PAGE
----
Canadian-based author Marina Nemat, an Iranian dissident who was jailed and tortured at the age of 16 will be awarded the annual U.N. Watch human rights prize next week.
The Geneva-based human rights group said in a statement Wednesday it was honoring Nemat, who is a Christian, for the way she has borne witness to crimes committed by Iran.
Nemat aged 16 in Tehran when she was arrested for criticizing the sudden Islamicization of her school curriculum.
She was jailed in Tehran's infamous Evin prison, tortured, and sentenced to death.
As recounted in her best-selling memoir Prisoner of Tehran, which has been printed by publishing houses around the world, Nemat was forced to marry a prison guard to save her life and her family.
"UN Watch is honoring Marina Nemat for her brave and outstanding work worldwide in bearing witness to the horrific crimes perpetrated against her by a regime that continues to assault, jail, torture, rape and execute human rights defenders, religious, ethnic and sexual minorities, and thousands of other innocent men, women and children," said U.N. Watch executive director Hillel Neuer.
At a Geneva ceremony to be held on May 22, next to the U.N. Office of the High Commissioner for Human Rights, Nemat will address U.N. officials, ambassadors and community leaders.
Both of Nemat's grandmothers had immigrated to Iran from Russia to escape the Russian Revolution, and Nemat was brought up as a Russian Orthodox Christian in Tehran.
HIGH SCHOOL STUDENT
She was a high school student when Mohammad Reza Pahlavi was overthrown as monarch by Ayatollah Khomeini's Islamic Revolution.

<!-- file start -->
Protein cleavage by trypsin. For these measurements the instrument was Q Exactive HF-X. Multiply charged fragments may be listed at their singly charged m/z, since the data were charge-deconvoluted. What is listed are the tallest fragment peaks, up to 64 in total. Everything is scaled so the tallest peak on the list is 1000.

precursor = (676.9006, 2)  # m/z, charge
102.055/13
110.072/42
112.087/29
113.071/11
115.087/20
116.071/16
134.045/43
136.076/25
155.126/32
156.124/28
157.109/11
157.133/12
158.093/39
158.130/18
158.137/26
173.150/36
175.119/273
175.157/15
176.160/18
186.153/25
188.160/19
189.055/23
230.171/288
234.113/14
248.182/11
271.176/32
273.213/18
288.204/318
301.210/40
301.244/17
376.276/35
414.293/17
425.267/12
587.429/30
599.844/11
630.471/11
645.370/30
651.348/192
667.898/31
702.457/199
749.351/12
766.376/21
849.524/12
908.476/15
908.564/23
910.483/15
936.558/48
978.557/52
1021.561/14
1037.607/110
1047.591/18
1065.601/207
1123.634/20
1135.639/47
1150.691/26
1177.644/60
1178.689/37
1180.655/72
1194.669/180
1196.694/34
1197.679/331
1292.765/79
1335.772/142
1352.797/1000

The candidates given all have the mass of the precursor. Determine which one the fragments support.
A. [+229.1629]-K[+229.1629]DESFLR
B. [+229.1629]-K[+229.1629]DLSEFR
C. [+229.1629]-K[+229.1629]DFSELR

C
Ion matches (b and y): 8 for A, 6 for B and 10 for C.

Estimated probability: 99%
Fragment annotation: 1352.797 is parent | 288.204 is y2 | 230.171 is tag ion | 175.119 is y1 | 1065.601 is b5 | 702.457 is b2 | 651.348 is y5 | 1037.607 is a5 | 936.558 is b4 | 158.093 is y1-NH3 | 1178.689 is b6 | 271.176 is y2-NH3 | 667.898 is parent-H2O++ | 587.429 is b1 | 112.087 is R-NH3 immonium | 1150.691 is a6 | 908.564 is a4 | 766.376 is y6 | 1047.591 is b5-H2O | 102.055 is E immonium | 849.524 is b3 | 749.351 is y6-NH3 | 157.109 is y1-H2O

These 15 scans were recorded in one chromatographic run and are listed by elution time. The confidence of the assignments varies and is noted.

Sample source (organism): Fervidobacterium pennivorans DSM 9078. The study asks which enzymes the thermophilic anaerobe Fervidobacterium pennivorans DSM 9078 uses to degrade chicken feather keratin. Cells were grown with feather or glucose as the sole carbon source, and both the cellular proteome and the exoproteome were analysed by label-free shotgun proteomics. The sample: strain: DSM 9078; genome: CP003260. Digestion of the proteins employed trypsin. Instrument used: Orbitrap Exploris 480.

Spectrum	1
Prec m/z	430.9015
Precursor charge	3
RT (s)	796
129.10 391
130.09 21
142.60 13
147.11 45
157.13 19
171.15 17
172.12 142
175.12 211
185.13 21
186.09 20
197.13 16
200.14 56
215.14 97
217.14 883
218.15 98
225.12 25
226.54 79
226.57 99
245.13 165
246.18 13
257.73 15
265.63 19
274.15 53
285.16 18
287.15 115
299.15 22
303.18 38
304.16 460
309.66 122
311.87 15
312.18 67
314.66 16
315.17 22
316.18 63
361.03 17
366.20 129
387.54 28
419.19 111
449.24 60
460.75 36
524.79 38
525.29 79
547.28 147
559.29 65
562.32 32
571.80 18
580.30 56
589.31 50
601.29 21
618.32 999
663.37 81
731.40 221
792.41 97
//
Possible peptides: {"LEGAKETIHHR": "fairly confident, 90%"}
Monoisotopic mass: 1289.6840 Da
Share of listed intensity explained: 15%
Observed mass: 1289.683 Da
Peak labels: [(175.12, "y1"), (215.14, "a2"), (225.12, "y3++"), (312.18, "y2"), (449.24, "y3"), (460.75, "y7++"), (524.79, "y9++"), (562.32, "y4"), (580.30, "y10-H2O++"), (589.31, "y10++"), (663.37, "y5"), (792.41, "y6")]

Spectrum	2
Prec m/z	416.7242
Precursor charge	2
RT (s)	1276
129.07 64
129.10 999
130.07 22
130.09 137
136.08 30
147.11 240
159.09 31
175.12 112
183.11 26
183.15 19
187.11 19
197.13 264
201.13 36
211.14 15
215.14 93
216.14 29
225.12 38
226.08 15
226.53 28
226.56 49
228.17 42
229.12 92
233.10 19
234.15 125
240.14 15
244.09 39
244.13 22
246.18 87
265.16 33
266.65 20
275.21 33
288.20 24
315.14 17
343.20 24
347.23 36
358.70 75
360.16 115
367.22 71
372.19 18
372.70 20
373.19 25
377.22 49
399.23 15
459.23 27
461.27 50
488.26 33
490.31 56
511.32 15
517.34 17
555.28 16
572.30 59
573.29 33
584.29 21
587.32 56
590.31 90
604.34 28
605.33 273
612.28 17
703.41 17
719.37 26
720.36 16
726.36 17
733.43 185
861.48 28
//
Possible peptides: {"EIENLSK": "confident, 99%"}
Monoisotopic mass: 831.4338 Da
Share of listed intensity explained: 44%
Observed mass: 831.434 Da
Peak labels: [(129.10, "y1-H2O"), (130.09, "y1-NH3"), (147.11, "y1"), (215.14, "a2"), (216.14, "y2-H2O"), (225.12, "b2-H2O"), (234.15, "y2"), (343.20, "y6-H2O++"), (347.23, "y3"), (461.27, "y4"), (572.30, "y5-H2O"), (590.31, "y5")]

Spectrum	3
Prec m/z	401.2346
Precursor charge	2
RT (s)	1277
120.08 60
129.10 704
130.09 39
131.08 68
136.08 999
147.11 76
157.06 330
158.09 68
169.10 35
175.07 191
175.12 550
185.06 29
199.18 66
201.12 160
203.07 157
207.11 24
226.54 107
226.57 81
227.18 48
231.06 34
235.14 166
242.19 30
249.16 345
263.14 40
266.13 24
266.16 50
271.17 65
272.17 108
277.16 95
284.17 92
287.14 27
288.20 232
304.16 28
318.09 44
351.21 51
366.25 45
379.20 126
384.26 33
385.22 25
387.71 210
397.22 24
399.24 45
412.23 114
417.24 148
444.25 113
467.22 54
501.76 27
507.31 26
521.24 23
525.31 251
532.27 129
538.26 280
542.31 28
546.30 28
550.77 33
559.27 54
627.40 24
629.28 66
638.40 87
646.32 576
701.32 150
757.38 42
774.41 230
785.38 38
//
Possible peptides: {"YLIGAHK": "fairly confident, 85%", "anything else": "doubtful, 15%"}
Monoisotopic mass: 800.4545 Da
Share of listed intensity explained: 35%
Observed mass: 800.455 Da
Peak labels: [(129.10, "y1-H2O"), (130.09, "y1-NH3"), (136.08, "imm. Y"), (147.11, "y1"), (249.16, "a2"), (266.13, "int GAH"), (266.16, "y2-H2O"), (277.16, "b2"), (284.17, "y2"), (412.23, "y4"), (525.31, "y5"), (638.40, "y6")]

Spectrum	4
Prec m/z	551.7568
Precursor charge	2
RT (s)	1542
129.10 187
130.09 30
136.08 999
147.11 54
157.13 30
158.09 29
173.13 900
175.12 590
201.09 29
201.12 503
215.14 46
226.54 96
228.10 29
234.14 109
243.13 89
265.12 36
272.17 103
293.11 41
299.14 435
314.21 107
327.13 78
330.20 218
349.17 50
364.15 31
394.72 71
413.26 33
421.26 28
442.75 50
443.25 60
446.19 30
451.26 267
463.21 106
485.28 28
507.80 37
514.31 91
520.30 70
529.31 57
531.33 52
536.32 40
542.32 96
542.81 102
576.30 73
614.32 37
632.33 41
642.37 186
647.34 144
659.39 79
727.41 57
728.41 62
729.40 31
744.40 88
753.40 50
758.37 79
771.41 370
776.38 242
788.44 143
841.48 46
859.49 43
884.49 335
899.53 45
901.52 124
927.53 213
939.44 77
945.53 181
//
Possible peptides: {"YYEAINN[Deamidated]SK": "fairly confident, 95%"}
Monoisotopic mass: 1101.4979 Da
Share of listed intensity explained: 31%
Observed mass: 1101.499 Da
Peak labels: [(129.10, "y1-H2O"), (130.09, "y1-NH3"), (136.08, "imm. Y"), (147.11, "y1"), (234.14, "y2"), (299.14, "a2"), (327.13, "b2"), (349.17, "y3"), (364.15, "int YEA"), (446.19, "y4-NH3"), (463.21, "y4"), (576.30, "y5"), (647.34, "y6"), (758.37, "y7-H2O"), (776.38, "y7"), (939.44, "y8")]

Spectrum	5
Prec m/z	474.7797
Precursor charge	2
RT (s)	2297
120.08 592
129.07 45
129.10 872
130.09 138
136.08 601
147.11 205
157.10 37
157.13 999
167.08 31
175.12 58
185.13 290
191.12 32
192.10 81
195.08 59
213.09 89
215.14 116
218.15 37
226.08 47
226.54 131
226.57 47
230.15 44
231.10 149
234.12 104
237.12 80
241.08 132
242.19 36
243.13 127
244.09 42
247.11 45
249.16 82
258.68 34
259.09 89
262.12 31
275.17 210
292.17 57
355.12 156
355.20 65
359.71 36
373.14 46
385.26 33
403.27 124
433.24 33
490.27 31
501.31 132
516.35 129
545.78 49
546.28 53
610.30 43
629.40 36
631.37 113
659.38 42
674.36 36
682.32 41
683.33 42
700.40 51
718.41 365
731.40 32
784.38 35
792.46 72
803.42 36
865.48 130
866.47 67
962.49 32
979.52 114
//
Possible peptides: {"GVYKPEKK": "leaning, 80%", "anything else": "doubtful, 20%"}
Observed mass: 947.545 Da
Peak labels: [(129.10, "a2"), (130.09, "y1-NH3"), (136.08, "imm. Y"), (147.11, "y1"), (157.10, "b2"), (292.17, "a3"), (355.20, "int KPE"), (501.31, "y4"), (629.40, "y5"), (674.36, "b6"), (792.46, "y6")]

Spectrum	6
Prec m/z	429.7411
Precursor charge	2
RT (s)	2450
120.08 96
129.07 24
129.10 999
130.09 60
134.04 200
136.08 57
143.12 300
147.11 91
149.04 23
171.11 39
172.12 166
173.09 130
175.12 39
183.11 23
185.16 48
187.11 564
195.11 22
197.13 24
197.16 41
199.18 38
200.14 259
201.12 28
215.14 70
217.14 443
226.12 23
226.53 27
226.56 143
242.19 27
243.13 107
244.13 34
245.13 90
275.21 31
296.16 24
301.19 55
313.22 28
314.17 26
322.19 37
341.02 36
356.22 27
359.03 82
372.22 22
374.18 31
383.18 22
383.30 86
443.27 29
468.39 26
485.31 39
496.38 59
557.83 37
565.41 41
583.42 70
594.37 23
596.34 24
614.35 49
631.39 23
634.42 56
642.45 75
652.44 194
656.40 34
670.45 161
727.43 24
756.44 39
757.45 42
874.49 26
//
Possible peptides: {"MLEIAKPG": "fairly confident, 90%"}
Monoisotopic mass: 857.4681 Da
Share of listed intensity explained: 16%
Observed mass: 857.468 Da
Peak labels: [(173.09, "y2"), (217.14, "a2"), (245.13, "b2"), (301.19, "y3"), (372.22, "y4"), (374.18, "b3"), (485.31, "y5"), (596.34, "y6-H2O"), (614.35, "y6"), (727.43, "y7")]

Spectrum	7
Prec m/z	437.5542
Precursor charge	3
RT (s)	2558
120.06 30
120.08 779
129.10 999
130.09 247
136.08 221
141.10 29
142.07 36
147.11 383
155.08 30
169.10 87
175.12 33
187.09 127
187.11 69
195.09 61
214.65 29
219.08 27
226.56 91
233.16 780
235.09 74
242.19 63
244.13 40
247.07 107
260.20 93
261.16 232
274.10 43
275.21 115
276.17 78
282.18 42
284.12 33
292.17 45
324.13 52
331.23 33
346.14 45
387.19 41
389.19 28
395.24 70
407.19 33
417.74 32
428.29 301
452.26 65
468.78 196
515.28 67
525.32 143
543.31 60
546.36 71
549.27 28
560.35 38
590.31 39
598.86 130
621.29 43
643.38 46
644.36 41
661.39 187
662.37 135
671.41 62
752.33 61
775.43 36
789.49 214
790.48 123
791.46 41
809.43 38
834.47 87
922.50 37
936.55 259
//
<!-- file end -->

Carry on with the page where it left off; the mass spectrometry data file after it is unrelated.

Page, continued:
"Marina's clear and compelling testimonies, published in best-selling books and delivered before the United Nations and numerous other global audiences, have helped stir the conscience of mankind to demand fundamental human rights for the voiceless victims of Iran, whose plight has only worsened in inverse proportion to the charm offensive of its rulers."
In a recent report, UN chief Ban Ki-moon criticized Iranian President Hassan Rouhani for is country's increased use of capital punishment since he took office in August.
"At least 500 persons are known to have been executed in 2013, including 57 in public. Those executed reportedly included 27 women and two children," Ban said.
At the Geneva ceremony on May 22 to be held next to the U.N. Office of the High Commissioner for Human Rights, Nemat will address U.N. officials, ambassadors and community leaders.
She will receive the Morris B. Abram Human Rights Award, named after the civil rights advocate, diplomat and U.N. delegate who founded the human rights advocacy NGO in 1993.
Previous winners of the prestigious prize include Russian dissident and world chess champion Garry Kasparov, Dr. Massouda Jalal, the first woman in Afghanistan to run for president and to serve as Minister for Women's Affairs, and Esther Mujawayo, an activist for victims of the genocide in Rwanda.
UN Watch's advisory board includes Nobel Peace Prize Laureate David Trimble, Chinese dissident Yang Jianli and Katrina Lantos Swett, Chair of the U.S. Commission on International Religious Freedom.
Each year, together with 25 NGOs, U.N. Watch assembles dissidents to spotlight global human rights issues at its annual Geneva Summit for Human Rights and Democracy, where Nemat spoke in 2013.
"I am honored to receive UN Watch's award and will accept it on behalf my fellow political dissidents, who are currently being tortured in Iranian jails despite Rouhani's promise to improve the protection of political freedoms," U.N. Watch quoted Nemat as saying.